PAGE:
History is riddled with accounts of the weird and the paranormal that have slipped into the cracks to remain mostly obscure and forgotten. Looking through these forgotten reports one can often find rather spectacular accounts that exist in a sort of limbo, despite the fact that they are often quite spectacular in scope. One very strange such historical oddity allegedly happened back in the 17th century, and revolves around a strange, eccentric man who would draw to him tales of witchcraft, magic, and demonic powers.
The scene of this story is the winding, cobbled street of Edinburgh’s West Bow, in Scotland, where in the 17th century there lived a man by the name of Major Thomas Weir. Born in 1599, Weir was not just some nobody, but rather a respected ex-soldier with a decorated military career in the Scottish army, as well as commander of the Edinburgh Town Guard. and he had gone on to become a key figure in the local Presbyterian sect, who were known as the Bowhead Saints. By all accounts Weir was pretty much himself a saint, living a humble, pious life, but although he was very well-respected and held in high esteem, he did not come without his eccentricities. Weir was known to wander about town dressed all in black and with a “grim countenance” upon his face, always holding a creepy black staff fashioned from thornwood and adorned with arcane carvings of satyrs and other mythological creatures. He rarely spoke to anyone outside of his Presbyterian group, and he was quite the mysterious figure, but no one had any idea of just quite how strange he was until 1670, when he began weaving a quite bizarre tale, indeed.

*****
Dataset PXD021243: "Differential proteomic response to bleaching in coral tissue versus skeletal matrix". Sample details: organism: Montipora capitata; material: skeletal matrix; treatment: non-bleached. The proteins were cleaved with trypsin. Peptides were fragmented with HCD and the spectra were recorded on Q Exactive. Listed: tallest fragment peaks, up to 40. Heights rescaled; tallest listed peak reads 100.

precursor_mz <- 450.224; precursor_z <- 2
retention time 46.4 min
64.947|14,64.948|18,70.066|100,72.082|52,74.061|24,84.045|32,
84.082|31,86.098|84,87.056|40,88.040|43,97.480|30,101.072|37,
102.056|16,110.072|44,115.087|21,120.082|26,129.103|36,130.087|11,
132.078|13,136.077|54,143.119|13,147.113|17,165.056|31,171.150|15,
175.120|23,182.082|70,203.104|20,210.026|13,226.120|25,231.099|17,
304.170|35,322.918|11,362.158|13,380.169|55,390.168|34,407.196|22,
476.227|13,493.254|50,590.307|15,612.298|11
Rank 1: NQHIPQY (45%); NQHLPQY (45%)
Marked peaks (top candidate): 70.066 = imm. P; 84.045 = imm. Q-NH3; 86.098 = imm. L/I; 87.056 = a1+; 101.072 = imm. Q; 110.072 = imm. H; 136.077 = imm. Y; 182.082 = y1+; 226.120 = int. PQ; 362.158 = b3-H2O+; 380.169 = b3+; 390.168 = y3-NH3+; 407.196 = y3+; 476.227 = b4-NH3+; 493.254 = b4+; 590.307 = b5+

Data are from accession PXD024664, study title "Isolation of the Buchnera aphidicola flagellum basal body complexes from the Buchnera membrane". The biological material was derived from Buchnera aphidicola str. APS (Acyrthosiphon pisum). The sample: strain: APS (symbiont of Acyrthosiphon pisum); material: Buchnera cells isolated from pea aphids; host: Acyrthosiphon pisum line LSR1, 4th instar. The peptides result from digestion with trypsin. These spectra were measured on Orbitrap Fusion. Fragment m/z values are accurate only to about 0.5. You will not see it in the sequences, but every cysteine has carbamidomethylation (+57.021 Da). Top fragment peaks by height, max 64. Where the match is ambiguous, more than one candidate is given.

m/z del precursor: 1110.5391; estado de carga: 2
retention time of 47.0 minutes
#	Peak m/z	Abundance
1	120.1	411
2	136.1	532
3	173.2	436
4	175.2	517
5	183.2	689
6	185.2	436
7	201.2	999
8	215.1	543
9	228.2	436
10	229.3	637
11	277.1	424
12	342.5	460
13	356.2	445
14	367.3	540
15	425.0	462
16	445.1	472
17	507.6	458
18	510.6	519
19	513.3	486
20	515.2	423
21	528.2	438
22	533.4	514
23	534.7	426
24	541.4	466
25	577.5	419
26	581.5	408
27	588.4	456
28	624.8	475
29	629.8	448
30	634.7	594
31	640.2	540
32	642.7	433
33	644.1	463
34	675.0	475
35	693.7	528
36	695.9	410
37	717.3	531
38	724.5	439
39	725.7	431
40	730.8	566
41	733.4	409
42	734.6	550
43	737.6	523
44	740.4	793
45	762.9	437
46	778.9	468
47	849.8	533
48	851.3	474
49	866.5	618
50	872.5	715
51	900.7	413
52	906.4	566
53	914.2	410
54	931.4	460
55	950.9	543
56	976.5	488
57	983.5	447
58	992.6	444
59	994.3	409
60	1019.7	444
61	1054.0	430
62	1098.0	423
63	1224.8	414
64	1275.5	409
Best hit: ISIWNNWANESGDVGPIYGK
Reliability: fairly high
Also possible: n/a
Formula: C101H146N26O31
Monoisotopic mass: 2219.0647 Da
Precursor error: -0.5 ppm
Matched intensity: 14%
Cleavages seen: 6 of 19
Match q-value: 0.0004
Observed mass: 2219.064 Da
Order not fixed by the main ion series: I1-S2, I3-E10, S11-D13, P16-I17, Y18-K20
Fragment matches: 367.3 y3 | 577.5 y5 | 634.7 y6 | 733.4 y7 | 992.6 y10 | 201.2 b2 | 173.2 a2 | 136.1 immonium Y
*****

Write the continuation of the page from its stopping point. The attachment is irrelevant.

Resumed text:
In this year, Weir was coming along in years and his health had deteriorated considerably, leaving him bedridden for much of the time. It was during this time of withering away towards death that he spectacularly went from odd eccentric to raving madman. It apparently started one day as Weir was lost deep in prayer during a service, a rare foray outside his home, and suddenly jumped up to proclaim that he was a degenerate sinner in thrall to the Devil. Now, this wasn’t coming from some whacko loon, as Weir was considered to be one of the most pious and holy of his sect, often referred to as “Angelic Thomas,” so to hear him say this was very surprising, to say the least. The churchgoers tried to calm him down, but he would not be consoled, flying into a wild rant about demonic forces and the Devil’s hold over him, also claiming to have practiced black magic and to have been deep into the occult. He proclaimed that his black staff had been given to him by Satan himself, and wielded a great and horrible power, much to the utter shock of those who knew him well.